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SRI think tank and university turn software verification into gameplay

Above: Xylem will turn software verification into gameplay.

Image Credit: SRI/UC Santa Cruz

Software verification doesn’t sound like a fun job. It involves checking a program to ensure that it is free from common vulnerabilities. So a team of computer scientists has made a game out of it called Xylem. The iPad puzzle game helps programmers find “loop invariants,” or an important part of formal software verification.

The team at the SRI International think tank in Menlo Park, Calif., and the University of California at Santa Cruz have embraced “gamification,” or using game-like mechanics to make everyday tasks more interesting. In this case, the puzzle game will tap ordinary consumers to perform verification tasks. If they’re entertained, they can be more alert and spot more bugs. On top of that, the task of doing verification will be accessible to a wider group of people.

“The Xylem game leverages crowdsourcing techniques to search for proofs that software programs are free of vulnerabilities,” said John Murray, the program director in the computer science laboratory at SRI and principal investigator for the overall Chekofv project (short for Crowd-sourced Help with Emergent Knowledge for Optimized Formal Verification). “Pieces of software code are inserted into this engaging puzzle game, where players identify new plant species by spotting patterns in the plants’ behavior on the island. The more people that play the game and correctly identify patterns, the more pieces of code are verified that they will work with the rest of the software program – it’s like solving a gigantic jigsaw puzzle.”

The Xylem puzzle game is part of an SRI project called Chekofv. It is part of a Crowd Sourced Formal Verification program funded by the U.S. Defense Advanced Research Projects Agency (DARPA). To play the game, you don’t have to know anything about software.

The game is set in a newly discovered island called Miraflora. The player is a botanist sent to describe the many unusual flowering plants on the island. The intrepid explorer is given a “floraphase comparator” for examining the plants. Using the device, the player finds the mathematical relationships among the features of flowers on the plants. As the community of players finds and describes plants, they can then see how much of the island has been explored. The game has a storyline as well.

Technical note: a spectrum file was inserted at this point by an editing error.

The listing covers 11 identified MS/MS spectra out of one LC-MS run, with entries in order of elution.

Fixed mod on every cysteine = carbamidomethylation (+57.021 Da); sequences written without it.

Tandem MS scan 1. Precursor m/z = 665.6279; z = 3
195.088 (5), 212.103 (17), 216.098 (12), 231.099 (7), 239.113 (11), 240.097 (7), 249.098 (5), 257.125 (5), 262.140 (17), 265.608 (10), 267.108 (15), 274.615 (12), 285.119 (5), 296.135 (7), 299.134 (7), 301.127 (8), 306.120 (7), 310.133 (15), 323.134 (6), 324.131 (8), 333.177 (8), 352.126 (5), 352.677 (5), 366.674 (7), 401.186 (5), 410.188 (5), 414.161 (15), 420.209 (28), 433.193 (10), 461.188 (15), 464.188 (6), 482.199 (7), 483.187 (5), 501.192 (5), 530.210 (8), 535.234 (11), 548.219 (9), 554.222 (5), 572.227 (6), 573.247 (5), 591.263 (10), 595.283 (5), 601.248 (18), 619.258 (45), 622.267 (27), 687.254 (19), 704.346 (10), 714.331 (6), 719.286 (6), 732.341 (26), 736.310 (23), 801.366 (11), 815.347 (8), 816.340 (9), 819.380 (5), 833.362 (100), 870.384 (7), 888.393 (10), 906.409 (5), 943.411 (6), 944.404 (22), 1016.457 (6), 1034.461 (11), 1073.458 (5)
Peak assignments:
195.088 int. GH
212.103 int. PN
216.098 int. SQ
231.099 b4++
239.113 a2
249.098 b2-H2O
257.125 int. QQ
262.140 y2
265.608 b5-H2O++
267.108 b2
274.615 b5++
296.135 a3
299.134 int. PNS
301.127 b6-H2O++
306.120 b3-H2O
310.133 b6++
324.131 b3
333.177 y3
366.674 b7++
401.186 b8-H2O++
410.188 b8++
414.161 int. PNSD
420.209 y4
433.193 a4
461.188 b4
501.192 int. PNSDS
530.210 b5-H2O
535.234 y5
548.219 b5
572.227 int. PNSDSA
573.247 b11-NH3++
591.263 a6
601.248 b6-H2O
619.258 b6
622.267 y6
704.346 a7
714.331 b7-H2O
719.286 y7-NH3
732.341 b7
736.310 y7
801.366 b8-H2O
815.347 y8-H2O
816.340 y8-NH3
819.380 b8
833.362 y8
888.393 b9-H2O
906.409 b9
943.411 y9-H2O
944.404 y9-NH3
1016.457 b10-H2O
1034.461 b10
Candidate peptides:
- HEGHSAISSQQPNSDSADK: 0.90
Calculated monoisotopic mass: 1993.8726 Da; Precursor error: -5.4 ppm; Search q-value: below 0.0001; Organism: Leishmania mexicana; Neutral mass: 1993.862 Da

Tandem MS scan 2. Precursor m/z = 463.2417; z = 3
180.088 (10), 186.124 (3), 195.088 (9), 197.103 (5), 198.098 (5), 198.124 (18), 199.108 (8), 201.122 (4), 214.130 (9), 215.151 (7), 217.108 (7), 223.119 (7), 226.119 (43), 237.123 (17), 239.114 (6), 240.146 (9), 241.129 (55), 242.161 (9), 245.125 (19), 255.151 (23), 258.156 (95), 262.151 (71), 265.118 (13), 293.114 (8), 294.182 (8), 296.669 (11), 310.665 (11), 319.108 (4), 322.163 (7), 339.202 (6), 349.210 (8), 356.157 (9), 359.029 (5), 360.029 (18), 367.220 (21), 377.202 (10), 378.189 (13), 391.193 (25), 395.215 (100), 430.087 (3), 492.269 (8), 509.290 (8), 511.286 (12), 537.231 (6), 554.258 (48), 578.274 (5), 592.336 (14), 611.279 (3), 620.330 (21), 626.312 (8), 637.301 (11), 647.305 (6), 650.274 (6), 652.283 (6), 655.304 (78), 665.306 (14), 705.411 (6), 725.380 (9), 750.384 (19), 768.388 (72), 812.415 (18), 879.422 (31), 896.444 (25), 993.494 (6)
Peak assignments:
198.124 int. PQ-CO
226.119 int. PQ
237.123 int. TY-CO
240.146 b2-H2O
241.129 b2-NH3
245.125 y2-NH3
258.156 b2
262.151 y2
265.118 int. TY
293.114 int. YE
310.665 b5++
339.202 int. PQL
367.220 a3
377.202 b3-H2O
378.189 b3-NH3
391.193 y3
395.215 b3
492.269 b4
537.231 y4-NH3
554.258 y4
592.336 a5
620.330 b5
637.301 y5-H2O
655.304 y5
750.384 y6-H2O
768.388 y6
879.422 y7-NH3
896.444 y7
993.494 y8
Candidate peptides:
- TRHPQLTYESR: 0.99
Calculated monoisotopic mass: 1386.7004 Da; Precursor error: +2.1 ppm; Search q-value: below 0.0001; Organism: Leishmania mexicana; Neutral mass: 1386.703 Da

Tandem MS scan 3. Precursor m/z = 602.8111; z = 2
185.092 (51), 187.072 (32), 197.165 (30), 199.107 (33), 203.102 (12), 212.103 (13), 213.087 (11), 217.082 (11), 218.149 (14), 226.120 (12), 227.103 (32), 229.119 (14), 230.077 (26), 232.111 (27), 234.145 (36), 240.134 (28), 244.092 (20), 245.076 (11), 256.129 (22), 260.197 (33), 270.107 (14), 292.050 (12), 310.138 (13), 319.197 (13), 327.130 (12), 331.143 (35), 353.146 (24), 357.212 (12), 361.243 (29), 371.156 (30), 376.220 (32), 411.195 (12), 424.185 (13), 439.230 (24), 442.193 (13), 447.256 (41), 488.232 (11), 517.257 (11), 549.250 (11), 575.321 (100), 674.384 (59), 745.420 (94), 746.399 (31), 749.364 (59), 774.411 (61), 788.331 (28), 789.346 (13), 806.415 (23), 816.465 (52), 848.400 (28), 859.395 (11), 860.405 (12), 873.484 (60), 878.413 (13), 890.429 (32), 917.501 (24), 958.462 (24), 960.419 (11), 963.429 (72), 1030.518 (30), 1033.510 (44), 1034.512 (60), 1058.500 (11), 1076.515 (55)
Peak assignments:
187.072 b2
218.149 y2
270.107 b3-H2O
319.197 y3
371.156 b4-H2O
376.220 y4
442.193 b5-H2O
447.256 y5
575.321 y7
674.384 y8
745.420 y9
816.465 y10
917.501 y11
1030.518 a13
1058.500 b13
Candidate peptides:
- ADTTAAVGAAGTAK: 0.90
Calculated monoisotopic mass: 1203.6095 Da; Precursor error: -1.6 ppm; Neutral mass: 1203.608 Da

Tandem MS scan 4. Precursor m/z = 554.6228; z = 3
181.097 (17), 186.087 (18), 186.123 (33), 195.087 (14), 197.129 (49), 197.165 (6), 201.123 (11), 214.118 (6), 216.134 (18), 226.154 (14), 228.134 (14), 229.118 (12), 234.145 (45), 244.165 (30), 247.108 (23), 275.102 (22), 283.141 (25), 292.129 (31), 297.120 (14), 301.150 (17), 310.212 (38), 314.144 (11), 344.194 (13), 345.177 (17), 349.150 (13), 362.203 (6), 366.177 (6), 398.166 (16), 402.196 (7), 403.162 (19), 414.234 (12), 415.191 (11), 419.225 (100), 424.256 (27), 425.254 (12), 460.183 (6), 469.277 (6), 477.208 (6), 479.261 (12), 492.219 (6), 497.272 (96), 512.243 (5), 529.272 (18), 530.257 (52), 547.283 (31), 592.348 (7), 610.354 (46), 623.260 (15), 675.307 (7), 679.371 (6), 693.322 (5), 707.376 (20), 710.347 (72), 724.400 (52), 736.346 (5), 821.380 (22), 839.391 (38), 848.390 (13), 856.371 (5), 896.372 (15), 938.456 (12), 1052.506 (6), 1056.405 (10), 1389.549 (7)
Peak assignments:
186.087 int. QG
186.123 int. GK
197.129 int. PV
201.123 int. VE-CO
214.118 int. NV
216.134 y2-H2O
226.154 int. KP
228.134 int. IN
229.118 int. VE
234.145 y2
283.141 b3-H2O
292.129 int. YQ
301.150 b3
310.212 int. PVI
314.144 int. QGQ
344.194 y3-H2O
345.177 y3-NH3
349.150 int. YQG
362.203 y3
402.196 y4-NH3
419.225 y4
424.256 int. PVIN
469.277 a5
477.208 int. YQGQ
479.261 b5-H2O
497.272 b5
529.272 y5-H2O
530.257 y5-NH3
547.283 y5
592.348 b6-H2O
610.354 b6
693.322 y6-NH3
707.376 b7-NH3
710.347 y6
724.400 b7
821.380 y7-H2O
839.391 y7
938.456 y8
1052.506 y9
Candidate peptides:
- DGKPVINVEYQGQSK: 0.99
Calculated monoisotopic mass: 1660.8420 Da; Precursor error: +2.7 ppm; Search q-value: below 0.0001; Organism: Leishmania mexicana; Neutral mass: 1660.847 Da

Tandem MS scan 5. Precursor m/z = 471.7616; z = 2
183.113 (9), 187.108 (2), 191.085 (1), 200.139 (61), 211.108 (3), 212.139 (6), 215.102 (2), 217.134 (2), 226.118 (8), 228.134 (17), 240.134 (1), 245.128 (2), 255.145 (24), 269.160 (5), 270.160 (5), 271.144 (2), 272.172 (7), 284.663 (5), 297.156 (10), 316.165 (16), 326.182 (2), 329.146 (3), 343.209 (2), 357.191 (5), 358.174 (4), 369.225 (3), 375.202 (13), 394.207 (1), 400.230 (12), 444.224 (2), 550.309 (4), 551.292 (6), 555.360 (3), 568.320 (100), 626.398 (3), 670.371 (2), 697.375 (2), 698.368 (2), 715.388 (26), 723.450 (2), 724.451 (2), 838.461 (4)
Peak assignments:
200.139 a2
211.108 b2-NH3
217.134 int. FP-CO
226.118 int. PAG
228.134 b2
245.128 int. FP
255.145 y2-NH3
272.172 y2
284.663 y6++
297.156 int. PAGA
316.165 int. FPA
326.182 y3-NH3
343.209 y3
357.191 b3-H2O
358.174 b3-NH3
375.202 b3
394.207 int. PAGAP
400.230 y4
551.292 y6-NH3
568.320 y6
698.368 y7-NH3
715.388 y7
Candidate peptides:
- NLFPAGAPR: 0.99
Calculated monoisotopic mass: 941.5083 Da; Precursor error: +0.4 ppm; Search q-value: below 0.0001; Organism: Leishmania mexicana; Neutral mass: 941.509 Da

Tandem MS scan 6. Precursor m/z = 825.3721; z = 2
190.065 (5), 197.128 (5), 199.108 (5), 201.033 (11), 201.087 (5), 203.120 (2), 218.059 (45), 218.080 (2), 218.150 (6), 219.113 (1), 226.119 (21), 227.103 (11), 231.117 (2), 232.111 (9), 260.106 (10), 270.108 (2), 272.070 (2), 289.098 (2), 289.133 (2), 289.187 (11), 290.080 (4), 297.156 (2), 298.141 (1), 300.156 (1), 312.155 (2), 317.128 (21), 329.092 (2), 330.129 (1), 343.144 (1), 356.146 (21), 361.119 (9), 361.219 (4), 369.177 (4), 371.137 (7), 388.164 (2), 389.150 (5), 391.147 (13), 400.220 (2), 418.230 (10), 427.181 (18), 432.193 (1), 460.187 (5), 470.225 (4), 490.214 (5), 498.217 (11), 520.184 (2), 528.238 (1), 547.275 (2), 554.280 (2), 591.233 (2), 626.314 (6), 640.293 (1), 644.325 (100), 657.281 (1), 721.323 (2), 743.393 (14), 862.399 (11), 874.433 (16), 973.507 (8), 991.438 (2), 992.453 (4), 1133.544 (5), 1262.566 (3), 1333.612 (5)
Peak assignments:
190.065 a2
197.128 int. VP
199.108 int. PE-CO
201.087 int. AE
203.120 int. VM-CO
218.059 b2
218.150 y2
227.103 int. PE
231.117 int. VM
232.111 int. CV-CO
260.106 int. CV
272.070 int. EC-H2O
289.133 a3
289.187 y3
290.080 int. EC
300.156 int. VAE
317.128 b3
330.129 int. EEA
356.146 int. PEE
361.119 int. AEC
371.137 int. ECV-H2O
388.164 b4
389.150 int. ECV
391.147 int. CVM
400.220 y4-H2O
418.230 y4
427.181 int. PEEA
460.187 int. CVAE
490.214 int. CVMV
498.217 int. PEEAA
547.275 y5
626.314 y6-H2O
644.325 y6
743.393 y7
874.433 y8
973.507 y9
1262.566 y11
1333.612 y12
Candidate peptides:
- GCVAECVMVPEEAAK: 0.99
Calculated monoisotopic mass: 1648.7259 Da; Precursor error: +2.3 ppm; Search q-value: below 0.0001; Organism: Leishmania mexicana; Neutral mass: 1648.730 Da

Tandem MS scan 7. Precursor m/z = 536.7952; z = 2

Xylem is one of five computer games in DARPA’s CSFV program, available on the Verigames site.

“The numbers of flowers are actually values of variables inside software loops. By finding these relationships among flowers, you’re actually describing the behavior of a loop,” explained Jim Whitehead, a professor and the chair of computer science at UCSC’s Baskin School of Engineering and the university’s principal investigator for Xylem.

Usually, finding loop invariants in software programs is a challenging task that requires training.

“It’s a hard concept to get across even to computer science students,” Whitehead said. “By turning it into a game, it becomes something that an untrained person with basic math skills can do.”

Formal software verification isn’t used much because too few people are trained to do it right.

“There aren’t enough experts to formally verify all the kinds of software that are being developed,” he said.

Patrick Lincoln, the director of the Computer Science Laboratory at SRI International, said, “The Chekofv project is an aggressive research program that addresses these complex software problems in highly innovative ways. By making formal software verification more accessible and fun, a lot more people can help increase reliability and security for critical software around the world by playing the Xylem game.”

About 20 staff, graduate students, and undergraduates at UCSC’s Center for Games and Playable Media were involved in creating the game. The game is available free in the Apple iTunes App Store and will be available for Android tablets in 2014.

UCSC and SRI are also collaborating with researchers at CEA, the French Alternative Energies and Atomic Energy Commission (Commissariat à l’énergie atomique et aux énergies alternatives) to develop tools for the formal verification process.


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